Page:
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Here's a statement of the obvious: The opinions expressed here are those of the participants, not those of the Mutual Fund Observer. We cannot vouch for the accuracy or appropriateness of any of it, though we do encourage civility and good humor.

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Wealthtrack - Weekly Investment Show - with Consuelo Mack

124

Comments

  • @BenWP @MikeW Ben - I'm hanging with ARTYX myself - currently down 1.71% since my ill timed purchase but I'm hoping it's just a patch as the fund is up 4.58 YTD. Of course, the S&P is up 11-12% so my move to EM after being in an EM Index fund for so long has not been the best of my 2021 buys.

    Looking at AVUV ... wow +93% in the last 52 weeks with an ER of .25%
  • I looked at AVUV awhile back and decided against it. The 2020 drawdown of AVUV was over -42% that took over 12 months to recover. That is somewhat worse than its benchmark, Vanguard small cap value index ETF, VIOV: -37% and 12 months recovery period.
  • beebee
    edited May 1
    May 1st Episode:
    POLRX
    Understanding Growth with a Value-centric characteristics.



  • edited May 1
    Thank you for this informative interview on Polen's approach to investing. It is a growth oriented portfolio but with a value tilted. Mr. Ficklin's discussed their stock picks in relation to the pandemic and why these companies will do well. Abbott Lab is one example where it excels in current environment; Microsoft is on the tech side.
  • May 7th


  • beebee
    edited May 17
    Tribute to Davis Swensen:









    The Persistence and Predictability of Closed-EndFund Discounts - Burton G. Malkiel:
    Unlike a regular (open-end) mutual fund, which sells new shares at net asset value (in some cases plus a sales charge) and also redeems shares at the net asset value (in some cases minus a redemption fee), a closed-end fund issues a fixed number of shares that then trade in the stock market just like an ordinary stock. Holders of shares who wish to liquidate must sell their shares to other investors. The shares are typically issued at net asset value (NAV) plus a fee to defray underwriting costs. Thus, the fund begins life selling at a premium. But typically, within months, the stock of the fund persistently sells at a discount to NAV.This persistent discount appears to violate the law of one price and constitutes the closed-end fund puzzle.
    www-stat.wharton.upenn.edu/~steele/Courses/956/Resource/CEF/MalkielXu.pdf

    Closed-End Fund (CEF) Investing: 14 Criteria For Better Yield:

    https://wantfi.com/closed-end-fund-investing-guide.html
  • May 15th:


  • Romick: intelligent, lucid, easy to understand. His bets don't neatly fit my style, though...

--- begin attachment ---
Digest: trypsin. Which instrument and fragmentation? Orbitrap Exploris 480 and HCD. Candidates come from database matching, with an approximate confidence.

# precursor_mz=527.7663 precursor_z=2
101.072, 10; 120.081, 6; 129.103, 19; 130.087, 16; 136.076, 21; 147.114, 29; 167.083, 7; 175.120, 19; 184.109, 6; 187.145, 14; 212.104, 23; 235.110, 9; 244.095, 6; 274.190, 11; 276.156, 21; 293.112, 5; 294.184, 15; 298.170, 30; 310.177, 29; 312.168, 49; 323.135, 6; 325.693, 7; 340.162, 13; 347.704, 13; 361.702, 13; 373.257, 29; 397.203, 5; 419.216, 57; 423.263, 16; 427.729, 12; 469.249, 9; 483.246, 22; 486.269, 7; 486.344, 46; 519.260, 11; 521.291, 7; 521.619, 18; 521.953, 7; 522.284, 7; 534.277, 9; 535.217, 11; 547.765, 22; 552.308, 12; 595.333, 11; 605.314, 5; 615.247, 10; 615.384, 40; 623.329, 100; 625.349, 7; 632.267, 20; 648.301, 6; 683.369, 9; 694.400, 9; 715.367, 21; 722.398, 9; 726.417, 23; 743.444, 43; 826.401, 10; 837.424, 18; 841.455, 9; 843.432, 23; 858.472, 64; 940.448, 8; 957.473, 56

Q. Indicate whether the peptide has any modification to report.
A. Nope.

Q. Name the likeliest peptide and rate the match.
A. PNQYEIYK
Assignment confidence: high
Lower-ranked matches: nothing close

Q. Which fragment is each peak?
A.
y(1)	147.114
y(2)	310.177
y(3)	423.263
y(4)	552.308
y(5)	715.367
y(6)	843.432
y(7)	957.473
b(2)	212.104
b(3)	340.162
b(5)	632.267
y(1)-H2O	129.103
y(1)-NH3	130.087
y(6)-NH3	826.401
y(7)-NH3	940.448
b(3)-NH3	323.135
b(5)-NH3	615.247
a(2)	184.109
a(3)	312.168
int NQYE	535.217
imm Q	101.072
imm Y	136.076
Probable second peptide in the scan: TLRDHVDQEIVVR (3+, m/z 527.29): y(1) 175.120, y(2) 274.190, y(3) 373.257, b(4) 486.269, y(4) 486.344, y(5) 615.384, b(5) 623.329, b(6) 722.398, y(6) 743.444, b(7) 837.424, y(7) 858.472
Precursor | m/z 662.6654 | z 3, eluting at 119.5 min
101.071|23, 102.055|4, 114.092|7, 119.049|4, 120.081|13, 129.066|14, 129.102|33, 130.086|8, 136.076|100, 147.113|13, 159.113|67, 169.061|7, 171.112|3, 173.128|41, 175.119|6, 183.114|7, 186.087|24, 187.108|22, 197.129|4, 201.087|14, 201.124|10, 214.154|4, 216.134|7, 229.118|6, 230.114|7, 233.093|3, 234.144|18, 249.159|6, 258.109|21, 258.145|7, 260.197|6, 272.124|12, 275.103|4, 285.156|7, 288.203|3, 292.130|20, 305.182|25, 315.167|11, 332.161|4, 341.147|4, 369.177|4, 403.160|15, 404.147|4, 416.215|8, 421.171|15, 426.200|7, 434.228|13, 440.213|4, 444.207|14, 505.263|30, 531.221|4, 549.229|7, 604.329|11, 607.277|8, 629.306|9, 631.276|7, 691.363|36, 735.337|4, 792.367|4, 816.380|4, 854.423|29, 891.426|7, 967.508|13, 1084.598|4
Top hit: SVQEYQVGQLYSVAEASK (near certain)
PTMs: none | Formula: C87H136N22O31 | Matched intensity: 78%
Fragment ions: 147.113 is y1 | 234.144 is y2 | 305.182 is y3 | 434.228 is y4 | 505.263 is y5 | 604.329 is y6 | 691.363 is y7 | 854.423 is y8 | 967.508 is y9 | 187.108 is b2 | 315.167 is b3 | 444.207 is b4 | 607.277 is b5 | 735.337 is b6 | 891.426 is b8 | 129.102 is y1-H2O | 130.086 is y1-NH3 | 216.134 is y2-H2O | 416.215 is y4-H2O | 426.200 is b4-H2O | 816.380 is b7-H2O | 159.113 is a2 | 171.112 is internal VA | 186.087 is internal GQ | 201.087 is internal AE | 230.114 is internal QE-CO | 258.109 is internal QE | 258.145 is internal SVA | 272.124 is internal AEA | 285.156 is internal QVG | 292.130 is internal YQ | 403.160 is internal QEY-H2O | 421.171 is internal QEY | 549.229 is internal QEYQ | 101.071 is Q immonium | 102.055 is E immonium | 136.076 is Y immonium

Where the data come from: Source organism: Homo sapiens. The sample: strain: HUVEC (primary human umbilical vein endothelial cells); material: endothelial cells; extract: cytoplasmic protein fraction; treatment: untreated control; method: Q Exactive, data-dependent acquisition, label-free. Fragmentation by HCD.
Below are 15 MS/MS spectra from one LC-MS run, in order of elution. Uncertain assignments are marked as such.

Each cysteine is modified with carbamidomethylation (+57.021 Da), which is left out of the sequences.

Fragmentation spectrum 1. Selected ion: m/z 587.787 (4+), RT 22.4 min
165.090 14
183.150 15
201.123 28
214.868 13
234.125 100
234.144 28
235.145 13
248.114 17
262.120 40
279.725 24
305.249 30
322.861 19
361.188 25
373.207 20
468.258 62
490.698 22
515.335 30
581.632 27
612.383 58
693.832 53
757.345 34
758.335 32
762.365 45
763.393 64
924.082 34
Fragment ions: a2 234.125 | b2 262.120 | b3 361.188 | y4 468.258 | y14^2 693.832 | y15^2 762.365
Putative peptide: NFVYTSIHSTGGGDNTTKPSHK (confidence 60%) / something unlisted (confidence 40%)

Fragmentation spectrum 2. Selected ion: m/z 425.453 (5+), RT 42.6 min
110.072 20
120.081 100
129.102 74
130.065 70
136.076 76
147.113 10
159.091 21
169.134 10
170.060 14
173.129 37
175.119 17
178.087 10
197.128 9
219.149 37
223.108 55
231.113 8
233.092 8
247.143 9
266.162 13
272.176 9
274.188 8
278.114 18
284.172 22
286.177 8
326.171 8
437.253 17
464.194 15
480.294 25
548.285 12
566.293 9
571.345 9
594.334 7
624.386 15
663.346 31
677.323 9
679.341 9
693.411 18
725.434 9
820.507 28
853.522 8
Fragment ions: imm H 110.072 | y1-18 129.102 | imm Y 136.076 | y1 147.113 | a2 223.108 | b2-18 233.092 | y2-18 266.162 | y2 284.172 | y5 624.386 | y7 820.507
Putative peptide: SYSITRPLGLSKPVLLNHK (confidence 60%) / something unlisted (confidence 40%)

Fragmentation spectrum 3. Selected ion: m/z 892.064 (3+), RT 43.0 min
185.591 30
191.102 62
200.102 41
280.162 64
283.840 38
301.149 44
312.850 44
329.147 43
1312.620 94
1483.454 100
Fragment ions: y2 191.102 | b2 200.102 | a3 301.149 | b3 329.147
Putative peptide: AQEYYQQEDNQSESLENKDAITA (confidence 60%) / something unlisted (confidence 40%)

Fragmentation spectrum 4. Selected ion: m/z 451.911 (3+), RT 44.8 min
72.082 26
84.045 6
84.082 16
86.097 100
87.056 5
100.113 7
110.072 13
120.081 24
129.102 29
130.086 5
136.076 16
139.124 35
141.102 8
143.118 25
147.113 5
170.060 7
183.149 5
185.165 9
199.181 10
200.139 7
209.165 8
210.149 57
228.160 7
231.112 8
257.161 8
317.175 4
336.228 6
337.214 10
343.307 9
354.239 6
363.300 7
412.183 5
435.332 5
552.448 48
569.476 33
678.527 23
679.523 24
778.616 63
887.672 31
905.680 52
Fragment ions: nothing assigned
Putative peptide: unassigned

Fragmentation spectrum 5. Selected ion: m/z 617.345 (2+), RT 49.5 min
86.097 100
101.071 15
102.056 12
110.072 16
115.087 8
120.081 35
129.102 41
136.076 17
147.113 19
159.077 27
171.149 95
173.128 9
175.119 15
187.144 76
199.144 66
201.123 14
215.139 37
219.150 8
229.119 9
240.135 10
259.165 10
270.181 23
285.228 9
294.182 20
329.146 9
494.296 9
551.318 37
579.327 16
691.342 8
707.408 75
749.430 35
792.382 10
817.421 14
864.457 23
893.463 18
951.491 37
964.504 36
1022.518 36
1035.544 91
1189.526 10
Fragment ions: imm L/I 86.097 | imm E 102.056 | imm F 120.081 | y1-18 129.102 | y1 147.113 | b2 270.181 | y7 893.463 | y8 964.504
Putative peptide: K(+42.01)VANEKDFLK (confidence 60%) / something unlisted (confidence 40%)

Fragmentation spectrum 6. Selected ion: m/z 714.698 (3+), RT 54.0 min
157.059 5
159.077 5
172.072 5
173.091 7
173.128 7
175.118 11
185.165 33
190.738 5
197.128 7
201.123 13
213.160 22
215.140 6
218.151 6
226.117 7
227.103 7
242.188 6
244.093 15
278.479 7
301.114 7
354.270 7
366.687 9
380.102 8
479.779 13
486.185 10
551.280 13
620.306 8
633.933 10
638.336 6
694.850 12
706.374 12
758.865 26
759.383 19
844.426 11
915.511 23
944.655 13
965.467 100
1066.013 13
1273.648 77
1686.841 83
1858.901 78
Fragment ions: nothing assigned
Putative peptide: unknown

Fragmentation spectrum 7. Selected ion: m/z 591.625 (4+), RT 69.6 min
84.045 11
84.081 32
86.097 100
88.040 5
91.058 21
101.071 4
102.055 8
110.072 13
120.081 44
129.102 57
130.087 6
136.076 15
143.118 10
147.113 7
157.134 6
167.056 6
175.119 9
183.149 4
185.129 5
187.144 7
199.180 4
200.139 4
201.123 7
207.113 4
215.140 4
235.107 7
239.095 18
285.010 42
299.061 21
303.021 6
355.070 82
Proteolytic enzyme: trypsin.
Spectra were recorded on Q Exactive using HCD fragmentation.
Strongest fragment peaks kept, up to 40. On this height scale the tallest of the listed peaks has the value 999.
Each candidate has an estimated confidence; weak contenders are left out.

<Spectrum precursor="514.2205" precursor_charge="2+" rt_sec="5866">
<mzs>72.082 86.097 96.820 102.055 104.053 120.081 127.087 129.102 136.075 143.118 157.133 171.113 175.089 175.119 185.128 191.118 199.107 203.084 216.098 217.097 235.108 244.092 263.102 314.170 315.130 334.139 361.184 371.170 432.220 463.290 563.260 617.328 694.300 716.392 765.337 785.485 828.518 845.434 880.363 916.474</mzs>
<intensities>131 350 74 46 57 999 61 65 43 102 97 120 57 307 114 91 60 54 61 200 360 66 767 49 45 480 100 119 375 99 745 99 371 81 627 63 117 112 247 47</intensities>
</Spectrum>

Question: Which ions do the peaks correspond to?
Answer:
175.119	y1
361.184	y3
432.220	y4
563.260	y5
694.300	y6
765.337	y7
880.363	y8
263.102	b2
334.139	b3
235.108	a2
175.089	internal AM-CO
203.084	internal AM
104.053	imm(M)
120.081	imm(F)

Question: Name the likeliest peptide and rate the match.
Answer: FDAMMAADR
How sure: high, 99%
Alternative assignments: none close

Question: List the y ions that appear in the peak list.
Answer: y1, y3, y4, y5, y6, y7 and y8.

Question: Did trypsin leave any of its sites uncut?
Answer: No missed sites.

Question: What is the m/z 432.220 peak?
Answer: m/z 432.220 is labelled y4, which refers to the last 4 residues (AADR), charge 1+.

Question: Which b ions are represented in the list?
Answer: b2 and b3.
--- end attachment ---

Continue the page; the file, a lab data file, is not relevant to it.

• I spoke poorly of Crescent, since then it has performed very well.

    Just saw that Barry Ritholtz has all his podcast transcripts in one place:
    https://ritholtz.com/category/podcast/mib/
  • beebee
    edited May 25
    May 21st Episode @catch22 ping:


  • Thanks, the May 21st episode was a good one!
  • Thank you @bee
  • June 12th Episode:



  • David Rosenberg is always worth a listen, and that goes double for this interview. As always, he's got plenty of rationale for his views.
  • Fascinating, interesting, engaging to listen to. Thanks!
  • Thank you. Good interview.
  • beebee
    edited June 19
    June 17th Episode :


  • Thank you. Another timely interview.
  • While I don't think I'll be buying ZROZ any time soon (long term Treasuries and zeros suggested: 19:30 mark, 20:30 mark), I do agree with Kessler's characterization of savings bonds as savings, not investing (21:20 mark).
    There was a difference between a saving bond and investing ...They took it out of your paycheck, that was savings ... I cashed in those savings bonds and I actually paid for the car ... I bought the car with my savings.

    Savings are what you know will be there when you want them. You know that they're going to be there. Investments? I don't know, you just don't know.
    I count savings bonds as part of my cash allocation. They're very similar to CDs, at least once one gets past the one year holding period during which time one cannot redeem them.

    Though CDs generally don't meet the technical definition of cash equivalent because they don't mature within three months, I view them as cash because the maturity date has little import. They are convertible to cash with zero fluctuation in value (aside from an early withdrawal penalty) unlike instruments where how much the value fluctuates depends on the time until maturity.

    Likewise, I regard savings bonds as cash equivalents, or as Kessler puts it, "savings".
  • edited June 20
    LOL - Enjoyed. I don’t watch Consuelo Mack much … however I thought her demeanor during the interview similar to that of a well trained therapist listening quietly and obligingly as the patient on the “couch” (Kessler) vented his pent-up frustrations … (not that I would know). :)

    What’s interesting is how divergent the bears seem to be in their “remedies” for the now long anticipated cataclysmic stock selloff. Kessler likes long-dated bonds. Others, including Dalio and Fleckenstein, like gold. Kensler sees either stagnation or deflation while others see hyper-inflation.

    One recommendation that troubled me was to own long dated zero coupon bonds. He may, of course, be proven correct. But these are dangerous in the hands of unsophisticated investors. The way they’re issued has the effect of creating enormous leverage. They’re extremely volatile on both the upside and downside. I’m surprised he didn’t sound some note of caution. Personally, I wouldn’t touch a 10-30 year zero with a 10-30 foot pole.